Nobody wants to face the ordeal of a toilet problem. And as a homeowner or a business owner, expect some issues your toilet system can encounter. You can have a blocked toilet, a running toilet bowl, flushing issues, a squeaky toilet seat or even a leak.
The more common leaks can occur in two areas — the toilet's base or inside the bowl itself. If you notice water pooling at the bottom of the toilet, a leak has occurred, and you need to determine the source and cause.
A toilet leaking from the base could lead to other plumbing issues that may be costly to repair. This you can't afford to happen. After all, the toilet gets used daily, and when it fails you, your household gets affected. It is best to fix the problem as soon as you determine the type of leak.
Why would a toilet leak at the base?
1. Condensation on Toilet Collects on Floor
Moisture condensing on the outer surface of the toilet bowl or toilet tank can run down the bowl or tank and collect on the floor. It can be the effect of a constantly running toilet or a temperature difference between the room and the water in the tank.
Reduce or divert bathroom condensation through a bathroom exhaust fan to warm the bathroom. Or add a drip tray below the tank.
2. Toilet Tank and Bowl Are Loose
The connector between the lower bowl and the upper tank may become loose, or the O-ring gasket between the tank and the bowl might be cracked or loose. Tightening the bolts can sometimes improve the attachment between the two pieces. If the gasket is faulty, it can be replaced with a new gasket.
Rusty bolts may not tighten and may need replacement. Consider hiring a professional for this job that requires a certain level of expertise.
3. Toilet Bolts Are Loosening Up
Over time, toilet bolts can loosen. It is easy to check if you shake the bowl gently to see if it moves.
If you can see and feel movement, you have a loose toilet that needs to be tightened at the bolts. Toilets are attached to the floor with bolts that connect to the metal or plastic closet flange. And the flange bolts to the floor around the top of the sewer pipe.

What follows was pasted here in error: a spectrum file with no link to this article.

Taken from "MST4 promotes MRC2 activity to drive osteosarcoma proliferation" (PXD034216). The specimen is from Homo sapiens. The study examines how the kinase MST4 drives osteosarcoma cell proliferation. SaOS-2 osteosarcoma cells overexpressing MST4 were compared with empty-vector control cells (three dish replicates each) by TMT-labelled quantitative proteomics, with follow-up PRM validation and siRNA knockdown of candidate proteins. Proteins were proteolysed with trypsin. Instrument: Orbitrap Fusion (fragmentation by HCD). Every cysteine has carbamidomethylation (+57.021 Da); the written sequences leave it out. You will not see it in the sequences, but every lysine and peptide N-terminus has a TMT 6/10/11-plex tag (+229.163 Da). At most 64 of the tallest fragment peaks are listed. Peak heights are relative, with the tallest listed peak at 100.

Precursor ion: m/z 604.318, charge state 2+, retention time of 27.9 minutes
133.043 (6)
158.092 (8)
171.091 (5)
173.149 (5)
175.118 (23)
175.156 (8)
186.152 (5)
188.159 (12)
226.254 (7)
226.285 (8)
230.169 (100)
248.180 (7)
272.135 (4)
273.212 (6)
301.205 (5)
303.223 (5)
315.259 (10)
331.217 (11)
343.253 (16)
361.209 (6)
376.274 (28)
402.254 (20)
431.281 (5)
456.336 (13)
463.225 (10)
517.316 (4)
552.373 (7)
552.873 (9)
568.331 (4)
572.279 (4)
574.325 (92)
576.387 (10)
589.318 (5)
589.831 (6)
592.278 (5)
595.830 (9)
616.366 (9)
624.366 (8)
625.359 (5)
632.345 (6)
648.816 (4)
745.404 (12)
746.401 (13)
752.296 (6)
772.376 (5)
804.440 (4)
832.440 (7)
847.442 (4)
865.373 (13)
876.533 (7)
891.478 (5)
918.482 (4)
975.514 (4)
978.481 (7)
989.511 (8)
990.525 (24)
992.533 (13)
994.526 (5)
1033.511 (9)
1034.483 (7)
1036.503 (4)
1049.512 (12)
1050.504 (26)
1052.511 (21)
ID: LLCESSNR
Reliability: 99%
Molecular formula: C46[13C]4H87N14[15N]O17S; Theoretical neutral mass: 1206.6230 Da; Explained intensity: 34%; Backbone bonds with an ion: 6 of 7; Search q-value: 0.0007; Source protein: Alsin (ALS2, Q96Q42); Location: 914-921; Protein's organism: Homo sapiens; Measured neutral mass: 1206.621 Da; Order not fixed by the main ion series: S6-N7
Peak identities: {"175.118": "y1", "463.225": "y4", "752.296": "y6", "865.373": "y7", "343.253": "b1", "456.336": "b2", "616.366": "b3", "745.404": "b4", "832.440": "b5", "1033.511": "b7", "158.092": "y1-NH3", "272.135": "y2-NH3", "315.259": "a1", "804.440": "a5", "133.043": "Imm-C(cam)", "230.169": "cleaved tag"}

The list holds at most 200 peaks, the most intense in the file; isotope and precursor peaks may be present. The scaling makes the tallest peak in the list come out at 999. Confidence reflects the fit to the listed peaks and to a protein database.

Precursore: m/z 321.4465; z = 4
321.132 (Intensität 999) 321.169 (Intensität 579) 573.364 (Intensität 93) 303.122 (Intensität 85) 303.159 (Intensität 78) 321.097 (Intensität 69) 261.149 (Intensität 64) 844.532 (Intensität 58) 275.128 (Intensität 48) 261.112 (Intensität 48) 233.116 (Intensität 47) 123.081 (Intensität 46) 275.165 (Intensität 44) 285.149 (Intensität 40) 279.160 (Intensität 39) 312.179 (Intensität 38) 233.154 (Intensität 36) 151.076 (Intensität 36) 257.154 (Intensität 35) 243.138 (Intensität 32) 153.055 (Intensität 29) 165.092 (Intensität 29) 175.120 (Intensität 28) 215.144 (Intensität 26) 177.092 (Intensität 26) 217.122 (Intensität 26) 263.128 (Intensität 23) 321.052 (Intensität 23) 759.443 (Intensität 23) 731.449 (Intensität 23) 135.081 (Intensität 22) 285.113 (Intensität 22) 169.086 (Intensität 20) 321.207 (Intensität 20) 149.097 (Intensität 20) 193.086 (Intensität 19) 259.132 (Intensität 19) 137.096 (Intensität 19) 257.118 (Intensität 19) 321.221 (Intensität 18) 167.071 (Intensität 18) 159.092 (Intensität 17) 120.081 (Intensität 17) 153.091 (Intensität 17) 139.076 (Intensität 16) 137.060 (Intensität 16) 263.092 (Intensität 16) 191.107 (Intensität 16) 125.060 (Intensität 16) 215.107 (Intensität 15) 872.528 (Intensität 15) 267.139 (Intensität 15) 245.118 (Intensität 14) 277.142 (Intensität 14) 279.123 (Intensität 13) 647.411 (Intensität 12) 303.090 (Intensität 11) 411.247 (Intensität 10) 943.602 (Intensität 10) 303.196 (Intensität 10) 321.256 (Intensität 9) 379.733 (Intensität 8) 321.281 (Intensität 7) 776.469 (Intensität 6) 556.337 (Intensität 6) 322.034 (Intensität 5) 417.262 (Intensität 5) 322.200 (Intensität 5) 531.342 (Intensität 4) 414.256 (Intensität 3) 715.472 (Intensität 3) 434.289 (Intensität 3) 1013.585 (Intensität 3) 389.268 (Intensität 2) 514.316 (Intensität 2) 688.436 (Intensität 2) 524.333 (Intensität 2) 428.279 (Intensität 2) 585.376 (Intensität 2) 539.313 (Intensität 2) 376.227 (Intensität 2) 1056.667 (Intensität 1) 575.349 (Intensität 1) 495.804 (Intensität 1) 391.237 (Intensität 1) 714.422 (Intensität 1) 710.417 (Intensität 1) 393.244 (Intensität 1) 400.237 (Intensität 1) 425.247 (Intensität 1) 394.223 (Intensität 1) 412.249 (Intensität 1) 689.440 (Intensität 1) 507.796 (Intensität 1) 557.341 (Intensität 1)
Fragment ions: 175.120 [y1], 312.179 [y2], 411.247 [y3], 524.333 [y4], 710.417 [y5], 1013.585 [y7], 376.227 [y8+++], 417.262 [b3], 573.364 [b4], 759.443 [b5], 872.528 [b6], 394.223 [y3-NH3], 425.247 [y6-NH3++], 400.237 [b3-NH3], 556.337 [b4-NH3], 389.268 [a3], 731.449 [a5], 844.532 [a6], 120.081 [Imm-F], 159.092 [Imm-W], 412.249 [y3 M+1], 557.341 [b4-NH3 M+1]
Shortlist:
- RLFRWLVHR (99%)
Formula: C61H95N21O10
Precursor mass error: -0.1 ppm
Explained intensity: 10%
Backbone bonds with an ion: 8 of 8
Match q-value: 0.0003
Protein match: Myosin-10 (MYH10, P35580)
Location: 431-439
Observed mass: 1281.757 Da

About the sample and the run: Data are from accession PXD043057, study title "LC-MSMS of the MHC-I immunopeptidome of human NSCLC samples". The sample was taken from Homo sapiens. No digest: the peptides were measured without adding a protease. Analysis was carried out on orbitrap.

Check the bolts that secure the toilet to the floor. If you tighten these bolts, it can stop water from leaking around the toilet's base. You can tighten these bolts clockwise by hand first, followed by a small wrench. Make sure not to over tighten as you can risk cracking the bowl.
The toilet may also be loose because the seal is loose or leaking, in which case you'll want to replace the seal.
4. Toilet Seal Is Loose or Leaking
The wax ring underneath the toilet and sealing the base against the top of the sewer pipe and closet flange may have hardened or loosened. This allows water to leak from the base of the toilet. Or the original wax seal may have been inadequate in the first place.
Remove the toilet, clean the flange, and replace the wax seal with an improved seal or a silicone ring.
If you need to replace the wax seal
A wax ring is essential as it creates a watertight seal between the floor flange and the drain pipe. When the ring has deteriorated, you need to replace it.
This process is manageable, but it involves many steps and could be a two-person job as removing the toilet is necessary.
- Wear protective clothing such as gloves
- Turn off the water
- Drain all water from the tank. Give a good plunge to ensure all the water has gone down the drain.
- Make sure to remove the water supply line from your tank.
- Unscrew the bolts carefully, and with a second pair of hands, remove the toilet from the floor.
- With covered hands, remove the wax with a scraper or plumbers putty knife and dispose of the old wax ring in a garbage bag.
- Replace the wax ring. Position the new wax ring onto the flange opening. Be sure it is snuggly fitted.
- Position the t bolts at the toilet base and gently lower the toilet down. Ensuring it is covering the wax ring and flange opening.
- Secure and tighten the bolts by hand and wrench. Always turn clockwise and never overtighten. Clean away any dirty water and grime around the toilet.
- Turn the water back on and wait for the tank to fill up. Flush the toilet to test for water at the bottom of the toilet.
Depending on the severity of the leakage and the cause, you can DIY a leaking toilet. But if it's a more complex issue with drains or your toilet tank that requires a professional inspection, call your trusted plumber.
There are many different causes of plumbing issues, and removing or replacing the toilet is not easy. It's not a project for the faint of heart. It is always recommended you get in touch with your local licensed plumber to carry out any repairs and replacements in your bathroom.